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No matter what online platform you are posting content on, copyright protections still apply. Social media platforms are a minefield for intellectual property infringements. This is because the internet allows content to be shared far and wide, sometimes without acknowledging the creator or owner of work. This creates copyright issues. This article will prepare you for these issues by discussing:

  • copyright ownership;
  • New Zealand’s Copyright Tribunal; and 
  • moral rights.

Copyright Ownership

Copyright automatically protects creative works. If you have copyright ownership, you have:

  • exclusive rights to profit from your work;
  • the right to decide who uses your work; and
  • legal protection.

Because copyright material applies as soon as a work is created, works posted on online platforms are protected inherently. You can mark copyright protected work with the © symbol. However, creators and owners do not have to use the © symbol. Therefore, you should not assume that work without the © symbol has no protection. 

What Does Copyright Protect?

Copyright covers a wide range of work. These include:

  • literary, dramatic, musical and artistic works; 
  • the typographical layout of published editions; 
  • sound recordings; 
  • films; and 
  • communication works.

Many works posted on social media fall under these categories.

Countries worldwide follow similar copyright conventions, which means that New Zealand law will likely still protect the work you create overseas. However, there are some differences across countries, so be aware of those when necessary.

There are some circumstances where a user can use copyright protected material without the permission of the creator or owner. These circumstances are:

  • research;
  • private study;
  • criticism or review; and
  • reporting current events.

If you are working under these circumstances, you may be able to use material without permission. For example, if you post about current news events or criticise a book on your blog, this will likely not constitute an infringement. However, you must use the work fairly.

New Zealand’s Copyright Tribunal

If you are infringing somebody else’s copyright by sharing it on an online platform, they may take legal action against you. Concerning online material, they may do this through the Copyright Tribunal. The Copyright Tribunal deals with:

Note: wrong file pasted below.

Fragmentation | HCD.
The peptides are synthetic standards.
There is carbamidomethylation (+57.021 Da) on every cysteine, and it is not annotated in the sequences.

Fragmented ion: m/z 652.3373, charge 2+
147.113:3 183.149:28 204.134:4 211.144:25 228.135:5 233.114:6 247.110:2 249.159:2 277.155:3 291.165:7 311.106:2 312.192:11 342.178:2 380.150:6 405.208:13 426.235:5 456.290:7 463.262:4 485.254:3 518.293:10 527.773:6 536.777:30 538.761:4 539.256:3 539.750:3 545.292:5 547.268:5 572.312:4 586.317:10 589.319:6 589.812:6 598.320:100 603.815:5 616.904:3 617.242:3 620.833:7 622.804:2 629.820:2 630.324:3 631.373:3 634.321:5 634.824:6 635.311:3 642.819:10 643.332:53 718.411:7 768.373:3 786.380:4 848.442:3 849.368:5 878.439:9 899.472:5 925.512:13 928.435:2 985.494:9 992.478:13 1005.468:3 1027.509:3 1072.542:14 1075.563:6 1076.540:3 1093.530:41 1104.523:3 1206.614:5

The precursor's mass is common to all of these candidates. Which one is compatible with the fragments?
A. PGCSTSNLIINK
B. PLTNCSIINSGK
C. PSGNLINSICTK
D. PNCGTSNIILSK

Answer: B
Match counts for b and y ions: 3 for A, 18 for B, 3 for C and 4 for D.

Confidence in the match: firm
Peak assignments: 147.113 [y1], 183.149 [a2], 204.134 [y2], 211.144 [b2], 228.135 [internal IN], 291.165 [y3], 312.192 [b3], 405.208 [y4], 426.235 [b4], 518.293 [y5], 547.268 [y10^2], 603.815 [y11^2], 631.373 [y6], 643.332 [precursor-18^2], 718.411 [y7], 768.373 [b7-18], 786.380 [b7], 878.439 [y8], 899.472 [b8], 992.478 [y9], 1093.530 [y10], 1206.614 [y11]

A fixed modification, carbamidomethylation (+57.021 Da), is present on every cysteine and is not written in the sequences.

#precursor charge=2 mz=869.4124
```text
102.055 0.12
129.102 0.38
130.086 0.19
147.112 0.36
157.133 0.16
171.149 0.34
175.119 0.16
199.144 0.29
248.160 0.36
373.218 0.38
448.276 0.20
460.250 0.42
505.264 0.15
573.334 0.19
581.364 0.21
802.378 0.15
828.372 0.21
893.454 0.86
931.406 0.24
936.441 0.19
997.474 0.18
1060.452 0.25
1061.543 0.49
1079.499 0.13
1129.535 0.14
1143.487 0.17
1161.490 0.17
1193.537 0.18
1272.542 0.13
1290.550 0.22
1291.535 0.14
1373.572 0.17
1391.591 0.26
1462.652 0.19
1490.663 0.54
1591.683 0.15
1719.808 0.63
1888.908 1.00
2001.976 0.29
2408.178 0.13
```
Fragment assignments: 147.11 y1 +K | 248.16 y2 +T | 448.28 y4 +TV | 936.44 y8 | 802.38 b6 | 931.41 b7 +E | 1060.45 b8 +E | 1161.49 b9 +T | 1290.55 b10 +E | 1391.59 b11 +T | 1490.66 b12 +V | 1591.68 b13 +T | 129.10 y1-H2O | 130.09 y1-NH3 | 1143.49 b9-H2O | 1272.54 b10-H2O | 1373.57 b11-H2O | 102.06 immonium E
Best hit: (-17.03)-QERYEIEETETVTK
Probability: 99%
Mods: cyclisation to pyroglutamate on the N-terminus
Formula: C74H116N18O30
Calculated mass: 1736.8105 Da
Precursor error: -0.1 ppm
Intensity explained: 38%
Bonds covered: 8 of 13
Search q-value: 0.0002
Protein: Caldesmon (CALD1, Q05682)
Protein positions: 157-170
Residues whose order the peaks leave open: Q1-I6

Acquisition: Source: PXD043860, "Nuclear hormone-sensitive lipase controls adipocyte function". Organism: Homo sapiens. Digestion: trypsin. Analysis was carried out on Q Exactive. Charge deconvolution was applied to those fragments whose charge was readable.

• copyright licensing agreements under the Copyright Act 1994; and
  • applications about illegal uploading and downloading of copyrighted work.

In New Zealand, it is not a valid defence to say that you did not know that the work had copyright protection. Therefore, you cannot make this argument in the Copyright Tribunal. If you share anything on an online platform, you have to adhere to copyright law. 

Moral Rights

One way to be sure you are within the limit of copyright law is to respect moral rights. Content creators enjoy moral rights regardless of whether they still own their copyright. There are four moral rights to be aware of if you use other people’s material on online platforms.

1. The Right to be Identified

This is the right to be credited for any work that you have created. This could be included in the caption of an Instagram post or a disclaimer at the bottom of your article. The right of attribution guarantees creators that they will be acknowledged as the creator no matter where others share their work. 

2. The Right to Object to Derogatory Treatment

This right is also known as the right of integrity. It is the right for the creator to object to any treatment of your work that could harm their reputation. This does not include others changing your work in a way you do not like. It does, however, prevent derogatory treatment.

3. The Right Not to be Falsely Attributed

This is the right not to have your name credited to work that is not yours. This can be difficult to navigate on online platforms because ownership can be unclear. This is especially true in New Zealand, where there is no registration of copyright ownership.

4. The Right to Privacy in Certain Photographs and Films

If a person commissions a photograph or film for domestic purposes, they have the right to privacy. This right to privacy occurs even for those who do not own the copyright.

Key Takeaways

If you are sharing content on online platforms, you should be aware of copyright issues. Copyright law protects creative material automatically upon publication. This means that much of the creative work you see online enjoys copyright protection. You can protect yourself from copyright issues by adhering to moral rights and asking for permission to use copyright protected work. If you need further assistance with copyright on online platforms, contact LegalVision’s experienced IP lawyers on 0800 005 570 or fill out the form on this page.

Frequently Asked Questions

What can I do to adhere to moral rights?

Make sure you are identifying the creator of the works you share. For example, if you share something on an online platform, it is good to identify the creator.

What is a copyright licence?

A copyright licence allows the owner of the copyright to permit others to use their material. 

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